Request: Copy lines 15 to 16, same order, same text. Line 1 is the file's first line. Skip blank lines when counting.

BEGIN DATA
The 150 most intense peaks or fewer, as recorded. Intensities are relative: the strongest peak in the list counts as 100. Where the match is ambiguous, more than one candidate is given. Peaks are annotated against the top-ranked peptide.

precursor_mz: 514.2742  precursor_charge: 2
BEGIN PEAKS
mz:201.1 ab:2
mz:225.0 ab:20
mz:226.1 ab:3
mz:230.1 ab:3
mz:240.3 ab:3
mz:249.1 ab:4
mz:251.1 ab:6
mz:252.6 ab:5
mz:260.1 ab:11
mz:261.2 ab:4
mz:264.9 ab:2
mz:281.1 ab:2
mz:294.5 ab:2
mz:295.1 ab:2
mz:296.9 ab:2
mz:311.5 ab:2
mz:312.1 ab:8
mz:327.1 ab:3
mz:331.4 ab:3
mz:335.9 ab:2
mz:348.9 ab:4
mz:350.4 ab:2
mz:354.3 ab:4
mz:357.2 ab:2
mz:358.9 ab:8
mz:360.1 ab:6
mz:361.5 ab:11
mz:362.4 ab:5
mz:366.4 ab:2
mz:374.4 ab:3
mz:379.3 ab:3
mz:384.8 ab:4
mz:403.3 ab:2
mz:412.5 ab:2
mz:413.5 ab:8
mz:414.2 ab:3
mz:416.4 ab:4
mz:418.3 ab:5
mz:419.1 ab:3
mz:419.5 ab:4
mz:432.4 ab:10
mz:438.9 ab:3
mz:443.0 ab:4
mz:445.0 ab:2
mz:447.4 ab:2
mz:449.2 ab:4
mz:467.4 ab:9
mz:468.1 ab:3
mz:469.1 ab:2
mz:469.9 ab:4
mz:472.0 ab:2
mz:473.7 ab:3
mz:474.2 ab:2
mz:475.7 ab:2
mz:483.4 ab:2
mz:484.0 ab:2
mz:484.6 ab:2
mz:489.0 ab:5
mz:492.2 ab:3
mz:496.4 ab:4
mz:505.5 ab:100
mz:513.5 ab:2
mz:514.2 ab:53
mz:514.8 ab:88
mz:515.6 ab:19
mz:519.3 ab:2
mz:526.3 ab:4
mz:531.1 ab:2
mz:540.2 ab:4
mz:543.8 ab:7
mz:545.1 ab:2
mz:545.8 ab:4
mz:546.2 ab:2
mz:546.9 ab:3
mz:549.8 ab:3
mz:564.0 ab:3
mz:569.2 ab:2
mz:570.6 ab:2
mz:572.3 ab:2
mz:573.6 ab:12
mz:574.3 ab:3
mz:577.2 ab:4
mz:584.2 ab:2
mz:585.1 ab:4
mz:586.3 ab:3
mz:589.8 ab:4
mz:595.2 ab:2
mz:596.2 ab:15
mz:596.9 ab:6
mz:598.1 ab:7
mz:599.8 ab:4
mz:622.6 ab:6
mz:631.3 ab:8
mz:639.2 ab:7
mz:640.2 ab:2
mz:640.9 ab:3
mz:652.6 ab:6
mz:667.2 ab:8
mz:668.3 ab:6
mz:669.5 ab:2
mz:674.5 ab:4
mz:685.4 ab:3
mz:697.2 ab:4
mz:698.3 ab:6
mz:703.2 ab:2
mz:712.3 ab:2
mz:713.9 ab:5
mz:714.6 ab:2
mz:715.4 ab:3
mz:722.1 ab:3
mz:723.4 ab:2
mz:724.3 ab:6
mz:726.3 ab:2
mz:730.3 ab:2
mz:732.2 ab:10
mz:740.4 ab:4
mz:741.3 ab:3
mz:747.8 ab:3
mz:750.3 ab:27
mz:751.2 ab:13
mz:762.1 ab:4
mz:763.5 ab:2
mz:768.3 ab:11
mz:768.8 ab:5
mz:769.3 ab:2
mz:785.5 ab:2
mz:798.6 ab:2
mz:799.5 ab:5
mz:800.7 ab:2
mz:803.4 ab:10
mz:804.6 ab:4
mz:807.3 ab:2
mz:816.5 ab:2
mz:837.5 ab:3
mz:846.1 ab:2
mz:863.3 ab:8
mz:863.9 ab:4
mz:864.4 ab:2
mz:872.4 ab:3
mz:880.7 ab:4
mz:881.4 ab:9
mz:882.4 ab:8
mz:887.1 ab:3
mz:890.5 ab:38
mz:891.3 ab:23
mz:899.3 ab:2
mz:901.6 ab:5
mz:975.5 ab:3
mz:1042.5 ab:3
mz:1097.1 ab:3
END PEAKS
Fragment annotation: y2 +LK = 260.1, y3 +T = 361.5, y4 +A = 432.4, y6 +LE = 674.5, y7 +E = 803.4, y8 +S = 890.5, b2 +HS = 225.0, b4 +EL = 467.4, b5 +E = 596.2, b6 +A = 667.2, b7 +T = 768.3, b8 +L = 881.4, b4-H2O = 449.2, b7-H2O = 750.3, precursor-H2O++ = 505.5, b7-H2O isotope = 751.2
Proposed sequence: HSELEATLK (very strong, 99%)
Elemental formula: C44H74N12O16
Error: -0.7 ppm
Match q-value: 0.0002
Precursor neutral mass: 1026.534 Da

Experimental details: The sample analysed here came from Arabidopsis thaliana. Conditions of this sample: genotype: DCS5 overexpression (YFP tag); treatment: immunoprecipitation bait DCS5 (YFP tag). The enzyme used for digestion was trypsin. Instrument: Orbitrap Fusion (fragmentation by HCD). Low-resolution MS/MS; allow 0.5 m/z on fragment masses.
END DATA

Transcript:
mz:281.1 ab:2
mz:294.5 ab:2